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Albums by Knut Reiersrud / Hans Fredrik Jacobsen / Varja

Knut Reiersrud / Hans Fredrik Jacobsen / Varja

This record was recorded on Monday, March 3rd, 2003. The music here is the result of our collaboration for several years with a group of young Nepalese musicians who are based in the country’s capital, Kathmandu.

During a tour in India and Nepal with The Funky Homosapiens (yes, Knut, Hans Fredrik, Anders and Audun were sent out into the world to spread the joyful message of funk), we were reunited with Vajra, a band working to keep the folk music of Nepal alive. After three concerts at the jazz festival in Kathmandu, poetically called “Jazzmandu”, we walked over to Studio 2000, sat in a circle, took one microphone each, and let loose. Nepalese music possesses a beauty and depth that are difficult to describe with words. It is reminiscent of the sounds of the more prominent Indian and Pakistani cultures farther to the south, but its form is more “folky” and is based more on short, catchy melodic phrases. For many years, the area where this little country surrounded by huge mountains is found has been associated with Shangri-La. This name has become the symbol of paradise on earth since James Hilton wrote the book Lost Horizon in 1933, about a mysterious, legendary land hidden in a valley deep within the Himalaya Mountains. The people who lived in this land enjoyed exceptionally long lives in perfect harmony, peace and happiness. The music of Nepal runs like a murmuring brook through this landscape of goodness.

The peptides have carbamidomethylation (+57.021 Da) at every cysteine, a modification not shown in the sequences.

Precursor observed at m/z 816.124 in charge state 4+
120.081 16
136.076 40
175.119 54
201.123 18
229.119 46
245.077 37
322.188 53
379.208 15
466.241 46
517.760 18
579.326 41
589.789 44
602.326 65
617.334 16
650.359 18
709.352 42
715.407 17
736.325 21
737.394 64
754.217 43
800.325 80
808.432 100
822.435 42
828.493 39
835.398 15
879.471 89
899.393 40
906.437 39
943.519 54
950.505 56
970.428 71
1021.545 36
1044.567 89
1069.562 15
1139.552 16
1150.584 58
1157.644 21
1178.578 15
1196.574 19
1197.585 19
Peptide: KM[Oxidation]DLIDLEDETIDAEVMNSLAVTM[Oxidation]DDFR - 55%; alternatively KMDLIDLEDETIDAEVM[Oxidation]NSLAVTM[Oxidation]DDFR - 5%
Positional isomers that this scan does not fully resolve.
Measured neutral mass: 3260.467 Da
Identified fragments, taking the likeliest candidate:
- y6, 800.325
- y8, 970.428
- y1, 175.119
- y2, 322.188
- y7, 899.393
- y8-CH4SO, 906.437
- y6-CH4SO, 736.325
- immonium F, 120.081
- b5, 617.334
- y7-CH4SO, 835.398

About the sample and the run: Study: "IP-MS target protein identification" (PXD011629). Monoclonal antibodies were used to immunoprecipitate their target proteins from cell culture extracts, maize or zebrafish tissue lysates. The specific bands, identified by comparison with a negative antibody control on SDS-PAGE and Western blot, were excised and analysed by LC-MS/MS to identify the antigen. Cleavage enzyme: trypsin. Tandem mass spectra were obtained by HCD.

The Funky Homosapiens:
Knut Reiersrud - Guitars, vocals track 3
Hans Fredrik Jacobsen - Willow flute, metal flute, og bone flutes, saksophones, two-rowed accordian
Audun Erlien - Bass track 2,5, 8 og 9
Anders Engen - Drums tracks 2, 5, 8 og 9. Percussion track 6.

Santosh Bhakta Shresta - Israj, vocals
Raman Maharjan - Bamboo flute
Suresh Raj Bajracharya - Sarod
Bidur Rajkarnikar - Tabla

Live from Katmandu

Artist blog

Himalaya Blures- All About Jazz Review

Norwegian blues guitarist Knut Reiersrud has collaborated in the last 25 years with blues legends such as Buddy Guy and Otis Rush, when he was only 18 years old, and with experimental guitarists such as Henry Kaiser and David Lindley, while he was acting as researcher, consultant and production assistant in Kaiser and Lindley's musical exploration of Norway ( The Sweet Sunny North, Shanachie, 1994; The Sweet Sunny North, Vol.2, Shanachie, 1996). Reiersrud was always able to combine the musical traditions of Norway, West Africa and America, and in Himalaya Blues, together with Norwegian winwood and reed player Hans Fredrik Jacobsen and Nepalese folk band Vajra, he proves that he can also cope with the musical traditions of the Indian subcontinent. Read more